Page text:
“Deleting data from DLT is burdensome as these networks are often purposefully designed to make the unilateral modification of data hard, which is in turn supposed to generate trust in the network by guaranteeing data integrity.”
Tied to the above queries regarding the definition of personal data, there are also fundamental challenges in the attempt to determine whether ‘erasure’ should be interpreted as anonymisation in the absolute sense (as seemingly recommended by the Working
Party). Yet, as has already been raised, the reality that absolute anonymisation in the context of blockchain is likely, leads to the uncomfortable conclusion that personal data can only ever be pseudonymised.
Pseudonymous data in this sense
relates to personal data which can no longer be attributed to a specific data subject without the use of additional information. Anonymous data on the other hand is data which cannot be attributed to a specific data subject, including with the application
of additional information.
Every data controller needs purpose
Recommendation 3: Can a data subject be a data controller in relation to personal data that relates to them?
The question of the data controller’s purpose must also be addressed when considering the definition of personal data. The Working Party emphasises that “to argue that individuals are not identifiable, where the purpose of processing is precisely to identify
them, would be a sheer contradiction in terms.”
The report refers to a decision by the French supervisory authority (the CNIL) which found that Google’s accumulation of data, enabling it to individually identify persons using personal data, is “[the] sole objective pursued by the company to gather a maximum
of details about individualised persons in an effort to boost the value of their profiles for advertising purposes.”
The right to erasure in the GDPR has certain exceptions, such as in cases where the processing of this personal data is still necessary for the performance of a contract.
In its 2019
study, the European Parliament states that when determining who is a data controller for blockchain-enabled processing of personal data, the purpose and means of data processing in the specific use case must be considered, along with the governance design
of the specific blockchain.
The study underscores the lack of consensus as to who should be considered the data controller in the context of blockchain-enabled processing, but provides a
number of possible actors which may qualify.
Notably, the study reads that “a recent European Parliament report embraces the same view in suggesting that users ‘may be both data controllers, for the personal data that they upload to the ledger, and data processors, by virtue of storing a full copy
of the ledger on their own computer.’” It continues that accordingly, there is broad consensus that DLT users will in at least some circumstances be considered as data controllers under the GDPR.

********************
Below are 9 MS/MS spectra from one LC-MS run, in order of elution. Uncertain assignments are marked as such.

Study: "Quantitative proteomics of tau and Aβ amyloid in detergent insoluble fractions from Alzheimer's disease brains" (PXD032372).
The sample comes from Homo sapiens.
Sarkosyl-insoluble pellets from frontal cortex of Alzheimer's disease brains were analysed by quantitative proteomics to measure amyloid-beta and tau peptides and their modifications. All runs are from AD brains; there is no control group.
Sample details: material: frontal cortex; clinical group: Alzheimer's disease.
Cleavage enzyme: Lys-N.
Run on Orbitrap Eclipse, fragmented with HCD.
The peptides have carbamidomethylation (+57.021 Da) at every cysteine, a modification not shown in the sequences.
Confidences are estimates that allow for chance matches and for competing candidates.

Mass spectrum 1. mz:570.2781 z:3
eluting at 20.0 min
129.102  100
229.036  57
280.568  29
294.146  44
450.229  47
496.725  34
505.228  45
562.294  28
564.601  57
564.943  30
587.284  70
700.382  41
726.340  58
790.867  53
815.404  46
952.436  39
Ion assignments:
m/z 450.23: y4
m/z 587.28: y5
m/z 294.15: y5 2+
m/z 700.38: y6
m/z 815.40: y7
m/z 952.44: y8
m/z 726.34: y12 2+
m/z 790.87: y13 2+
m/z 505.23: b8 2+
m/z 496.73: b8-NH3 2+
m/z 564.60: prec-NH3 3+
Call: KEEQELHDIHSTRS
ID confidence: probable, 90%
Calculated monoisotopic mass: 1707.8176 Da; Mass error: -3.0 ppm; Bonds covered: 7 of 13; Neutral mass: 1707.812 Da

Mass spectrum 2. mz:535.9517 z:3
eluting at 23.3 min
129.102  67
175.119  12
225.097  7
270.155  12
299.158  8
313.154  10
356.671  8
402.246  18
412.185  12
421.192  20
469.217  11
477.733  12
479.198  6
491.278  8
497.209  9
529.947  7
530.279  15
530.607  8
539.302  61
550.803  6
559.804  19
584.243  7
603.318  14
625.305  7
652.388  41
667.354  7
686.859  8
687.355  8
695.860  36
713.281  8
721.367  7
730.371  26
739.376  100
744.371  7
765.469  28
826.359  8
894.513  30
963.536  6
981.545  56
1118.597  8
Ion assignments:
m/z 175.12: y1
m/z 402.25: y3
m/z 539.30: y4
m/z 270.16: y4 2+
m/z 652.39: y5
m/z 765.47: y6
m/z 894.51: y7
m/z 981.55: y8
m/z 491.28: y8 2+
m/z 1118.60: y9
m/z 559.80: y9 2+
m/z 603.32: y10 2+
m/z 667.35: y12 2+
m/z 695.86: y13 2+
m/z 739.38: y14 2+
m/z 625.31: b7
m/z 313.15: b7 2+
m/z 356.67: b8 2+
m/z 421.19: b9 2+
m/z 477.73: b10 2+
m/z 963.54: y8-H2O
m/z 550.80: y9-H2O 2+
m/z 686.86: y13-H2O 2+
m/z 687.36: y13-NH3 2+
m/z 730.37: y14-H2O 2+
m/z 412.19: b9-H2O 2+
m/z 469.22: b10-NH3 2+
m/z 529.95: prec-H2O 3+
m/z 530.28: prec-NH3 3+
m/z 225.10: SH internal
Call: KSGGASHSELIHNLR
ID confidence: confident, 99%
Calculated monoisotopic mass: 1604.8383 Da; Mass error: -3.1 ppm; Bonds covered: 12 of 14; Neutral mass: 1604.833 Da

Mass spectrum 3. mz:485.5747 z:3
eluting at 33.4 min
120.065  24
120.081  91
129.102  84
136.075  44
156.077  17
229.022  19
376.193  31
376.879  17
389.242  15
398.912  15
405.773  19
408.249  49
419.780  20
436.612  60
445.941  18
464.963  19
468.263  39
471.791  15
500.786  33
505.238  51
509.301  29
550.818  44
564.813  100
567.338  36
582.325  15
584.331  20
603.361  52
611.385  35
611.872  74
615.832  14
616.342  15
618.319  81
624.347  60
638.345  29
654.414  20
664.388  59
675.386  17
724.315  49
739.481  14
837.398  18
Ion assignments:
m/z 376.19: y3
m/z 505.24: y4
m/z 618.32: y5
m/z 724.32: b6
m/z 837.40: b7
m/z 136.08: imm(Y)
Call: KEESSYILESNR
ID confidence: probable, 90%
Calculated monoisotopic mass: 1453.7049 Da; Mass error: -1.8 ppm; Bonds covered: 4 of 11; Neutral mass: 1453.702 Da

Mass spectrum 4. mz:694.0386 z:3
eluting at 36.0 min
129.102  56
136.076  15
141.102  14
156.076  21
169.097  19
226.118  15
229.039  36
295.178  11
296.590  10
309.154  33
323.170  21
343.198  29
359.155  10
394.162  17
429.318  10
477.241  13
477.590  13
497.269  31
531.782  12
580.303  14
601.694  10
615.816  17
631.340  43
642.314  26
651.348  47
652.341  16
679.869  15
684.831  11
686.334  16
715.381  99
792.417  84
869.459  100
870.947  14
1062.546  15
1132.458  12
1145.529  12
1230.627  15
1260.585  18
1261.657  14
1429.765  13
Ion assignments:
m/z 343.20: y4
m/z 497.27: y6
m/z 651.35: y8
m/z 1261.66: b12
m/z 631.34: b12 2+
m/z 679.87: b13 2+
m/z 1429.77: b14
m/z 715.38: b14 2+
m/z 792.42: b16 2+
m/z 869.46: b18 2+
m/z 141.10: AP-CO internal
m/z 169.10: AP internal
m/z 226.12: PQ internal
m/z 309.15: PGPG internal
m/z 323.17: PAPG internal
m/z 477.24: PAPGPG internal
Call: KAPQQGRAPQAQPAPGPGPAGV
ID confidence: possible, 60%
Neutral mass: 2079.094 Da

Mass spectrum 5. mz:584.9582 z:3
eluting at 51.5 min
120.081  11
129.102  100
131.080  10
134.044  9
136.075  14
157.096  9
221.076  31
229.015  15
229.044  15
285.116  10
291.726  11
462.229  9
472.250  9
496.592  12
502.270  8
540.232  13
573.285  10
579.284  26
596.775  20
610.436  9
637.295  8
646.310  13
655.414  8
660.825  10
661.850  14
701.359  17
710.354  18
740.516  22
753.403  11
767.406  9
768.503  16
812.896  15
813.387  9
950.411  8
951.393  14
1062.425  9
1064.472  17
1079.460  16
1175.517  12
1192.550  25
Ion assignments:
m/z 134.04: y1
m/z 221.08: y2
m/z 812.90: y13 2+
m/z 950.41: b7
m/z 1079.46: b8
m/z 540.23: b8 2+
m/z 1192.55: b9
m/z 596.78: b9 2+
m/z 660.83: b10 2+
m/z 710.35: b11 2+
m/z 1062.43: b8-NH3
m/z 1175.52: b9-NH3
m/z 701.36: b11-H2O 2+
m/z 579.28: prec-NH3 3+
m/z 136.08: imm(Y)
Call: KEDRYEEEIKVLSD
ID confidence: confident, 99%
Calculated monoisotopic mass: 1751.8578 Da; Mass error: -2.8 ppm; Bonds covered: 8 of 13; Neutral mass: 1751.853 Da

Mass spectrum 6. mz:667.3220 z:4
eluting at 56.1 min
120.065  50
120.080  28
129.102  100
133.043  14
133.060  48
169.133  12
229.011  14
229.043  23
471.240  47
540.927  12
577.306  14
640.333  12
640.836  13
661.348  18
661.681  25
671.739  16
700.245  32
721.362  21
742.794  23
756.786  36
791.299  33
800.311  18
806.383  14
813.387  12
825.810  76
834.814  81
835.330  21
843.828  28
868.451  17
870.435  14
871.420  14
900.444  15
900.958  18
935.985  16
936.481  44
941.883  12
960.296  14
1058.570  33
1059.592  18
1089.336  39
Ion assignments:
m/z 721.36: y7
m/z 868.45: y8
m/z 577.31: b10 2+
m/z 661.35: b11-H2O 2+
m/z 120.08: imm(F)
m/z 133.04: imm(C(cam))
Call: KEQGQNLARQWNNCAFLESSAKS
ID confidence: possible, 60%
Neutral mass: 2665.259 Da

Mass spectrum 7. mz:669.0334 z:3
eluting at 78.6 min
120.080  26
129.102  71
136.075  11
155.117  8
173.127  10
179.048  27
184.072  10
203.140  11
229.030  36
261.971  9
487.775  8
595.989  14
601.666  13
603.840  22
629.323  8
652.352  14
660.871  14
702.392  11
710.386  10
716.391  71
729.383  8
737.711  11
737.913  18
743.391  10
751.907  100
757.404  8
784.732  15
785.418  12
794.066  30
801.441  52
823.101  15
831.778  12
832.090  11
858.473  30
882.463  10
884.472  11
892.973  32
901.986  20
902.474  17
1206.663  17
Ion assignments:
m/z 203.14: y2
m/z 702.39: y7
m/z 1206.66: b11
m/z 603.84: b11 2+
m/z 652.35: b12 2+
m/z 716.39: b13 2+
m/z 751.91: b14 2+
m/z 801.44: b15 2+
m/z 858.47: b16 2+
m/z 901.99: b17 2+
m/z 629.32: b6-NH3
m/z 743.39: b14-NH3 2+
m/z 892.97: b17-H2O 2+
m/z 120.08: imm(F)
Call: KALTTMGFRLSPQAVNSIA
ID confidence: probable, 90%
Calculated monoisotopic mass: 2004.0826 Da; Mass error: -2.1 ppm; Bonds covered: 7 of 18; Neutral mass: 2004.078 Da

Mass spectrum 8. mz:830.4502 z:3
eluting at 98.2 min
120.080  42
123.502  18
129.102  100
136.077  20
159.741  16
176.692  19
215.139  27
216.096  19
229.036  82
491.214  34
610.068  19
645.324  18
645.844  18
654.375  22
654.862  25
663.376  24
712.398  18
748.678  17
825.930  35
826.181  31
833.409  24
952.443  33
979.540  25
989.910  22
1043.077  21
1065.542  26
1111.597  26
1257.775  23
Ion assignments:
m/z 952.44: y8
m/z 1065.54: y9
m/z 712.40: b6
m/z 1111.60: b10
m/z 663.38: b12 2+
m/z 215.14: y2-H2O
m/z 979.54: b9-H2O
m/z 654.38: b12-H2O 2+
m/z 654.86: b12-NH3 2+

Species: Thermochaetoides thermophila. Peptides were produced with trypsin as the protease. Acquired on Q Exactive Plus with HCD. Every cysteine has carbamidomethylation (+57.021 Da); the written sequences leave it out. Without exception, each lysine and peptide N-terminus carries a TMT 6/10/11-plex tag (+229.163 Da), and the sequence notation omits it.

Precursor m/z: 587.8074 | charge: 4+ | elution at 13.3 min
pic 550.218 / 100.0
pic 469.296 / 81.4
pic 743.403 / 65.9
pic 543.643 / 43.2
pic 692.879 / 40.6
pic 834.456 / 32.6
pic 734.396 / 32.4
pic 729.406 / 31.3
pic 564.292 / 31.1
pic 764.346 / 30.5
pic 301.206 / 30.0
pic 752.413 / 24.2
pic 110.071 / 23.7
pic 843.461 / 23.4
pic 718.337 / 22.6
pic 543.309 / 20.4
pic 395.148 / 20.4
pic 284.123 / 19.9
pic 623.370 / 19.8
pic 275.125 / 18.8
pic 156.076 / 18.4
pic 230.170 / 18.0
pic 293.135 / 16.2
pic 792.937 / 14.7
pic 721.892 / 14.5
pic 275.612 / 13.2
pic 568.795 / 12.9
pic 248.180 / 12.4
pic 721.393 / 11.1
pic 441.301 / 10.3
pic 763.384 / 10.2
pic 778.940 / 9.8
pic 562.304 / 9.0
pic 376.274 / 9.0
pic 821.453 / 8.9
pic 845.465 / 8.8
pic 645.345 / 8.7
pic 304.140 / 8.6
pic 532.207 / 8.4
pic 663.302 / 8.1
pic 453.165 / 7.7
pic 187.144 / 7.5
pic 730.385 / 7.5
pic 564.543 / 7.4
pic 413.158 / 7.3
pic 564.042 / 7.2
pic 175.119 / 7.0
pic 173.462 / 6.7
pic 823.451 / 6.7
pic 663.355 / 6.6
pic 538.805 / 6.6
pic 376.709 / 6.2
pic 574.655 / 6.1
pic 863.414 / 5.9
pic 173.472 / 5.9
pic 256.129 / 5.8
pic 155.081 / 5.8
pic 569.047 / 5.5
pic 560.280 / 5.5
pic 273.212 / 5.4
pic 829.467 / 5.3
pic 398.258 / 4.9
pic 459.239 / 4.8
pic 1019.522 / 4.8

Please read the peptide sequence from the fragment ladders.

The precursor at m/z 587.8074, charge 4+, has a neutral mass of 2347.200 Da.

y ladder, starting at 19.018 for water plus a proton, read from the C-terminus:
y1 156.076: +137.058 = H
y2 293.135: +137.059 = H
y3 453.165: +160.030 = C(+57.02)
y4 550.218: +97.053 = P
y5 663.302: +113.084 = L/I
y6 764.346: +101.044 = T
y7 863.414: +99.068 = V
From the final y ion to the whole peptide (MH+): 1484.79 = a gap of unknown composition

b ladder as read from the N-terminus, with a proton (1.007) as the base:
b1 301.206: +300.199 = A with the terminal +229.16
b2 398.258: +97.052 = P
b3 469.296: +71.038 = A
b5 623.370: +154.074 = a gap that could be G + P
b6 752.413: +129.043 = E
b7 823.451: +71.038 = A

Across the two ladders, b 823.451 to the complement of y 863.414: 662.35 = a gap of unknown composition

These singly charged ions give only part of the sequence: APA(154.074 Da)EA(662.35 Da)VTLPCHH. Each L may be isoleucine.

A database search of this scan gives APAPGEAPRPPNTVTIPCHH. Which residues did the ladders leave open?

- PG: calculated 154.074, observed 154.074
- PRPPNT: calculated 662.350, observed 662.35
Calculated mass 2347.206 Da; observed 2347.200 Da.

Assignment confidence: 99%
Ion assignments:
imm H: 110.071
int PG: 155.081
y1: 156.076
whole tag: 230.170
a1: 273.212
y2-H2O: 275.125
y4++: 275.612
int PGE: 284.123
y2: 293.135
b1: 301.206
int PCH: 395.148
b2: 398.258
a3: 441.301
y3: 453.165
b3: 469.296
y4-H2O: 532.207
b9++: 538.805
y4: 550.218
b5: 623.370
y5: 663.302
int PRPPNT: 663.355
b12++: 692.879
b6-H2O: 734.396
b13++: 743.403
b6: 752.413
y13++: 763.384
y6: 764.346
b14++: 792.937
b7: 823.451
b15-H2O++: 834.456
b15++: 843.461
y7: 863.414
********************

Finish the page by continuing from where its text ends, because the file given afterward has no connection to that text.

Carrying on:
In the report however, Rose calls for guidance on the topic, noting that “the lack of consensus as to how (joint-) controllership ought to be defined, and how it impacts upon accepted (or even contested) meanings within GDPR, hampers the allocation of responsibility
Privacy by design
If it is the
case that consensus can’t be achieved about blockchains being either all compatible or incompatible with European data protection law, how do we go about building on blockchain innovation?
Europarl report observes that “where much of the debate has focused on the tensions between blockchains and European data protection law, the former may also provide means to comply with the objectives of the latter.”
That is to say, while the technical idiosyncrasies of blockchain are difficult to reconcile with GDPR, if blockchain can be architected with a view to compliance with data protection law, then perhaps compliance by design is the best solution available.
Further, the lack of legal certainty regarding achieving compliance with blockchain technology and indeed other technologies underscores the conceptual uncertainties inherent within GDPR itself.
The report adds that there is currently no legal certainty for developers who wish to handle public keys in a GDPR-compliant manner. How is this impacting innovation? When there appears to be only risk for individuals pursing such innovation, we can’t expect
to see ground-breaking developments.
Where do we stand today?
In a Q&A following the release of the European Commission’s Digital Finance package in September, the Commission
noted that it remains vigilant about ensuring consumers remain in charge of their data. The Commission also underscores that compliance with data protection rules, in particular
the General Data Protection Regulation (GDPR) is a prerequisite for a financial sector driven by data.
Also explaining that crypto-assets are digital representations of values or rights, which can be transferred and stored electronically using specific technology (known as distributed ledger technology), the Commission
states that crypto-assets are inextricably linked to blockchains, as they are the blocks that make up the chains themselves.
The Commission’s pilot regime for market infrastructures that trade and settle transactions in financial instruments in crypto-asset form is therefore a significant step. Importantly, the Commission also observes weak legislative areas and hope to propose
some related amendments where current legislation presents clear issues to the application of distributed ledger technology in market infrastructure.
text of the package itself, the Commission says it will pay particular attention to “due compliance with data protection rules, in particular the General Data Protection Regulation.”
Ideally, this pilot will yield further clarity on the conceptual challenges sooner than waiting for appropriate case law to trickle through. As flagged earlier in the piece, it is also hoped that the ICO’s Data Sharing Code, scheduled for launch next month
(November 2020), will provide clarification across some of these complex issues.
Alongside work being carried out related to Data Sharing Code, the ICO’s
Regulatory Sandbox for 2020-2021 is targeting innovations related to data sharing particularly in the areas of health, central government and finance (among others). Developers focused on products or services which are likely to enable substantial public
benefits but may involve the use of innovative data governance frameworks or data sharing platforms, or involve the processing of sensitive personal data are encouraged to apply.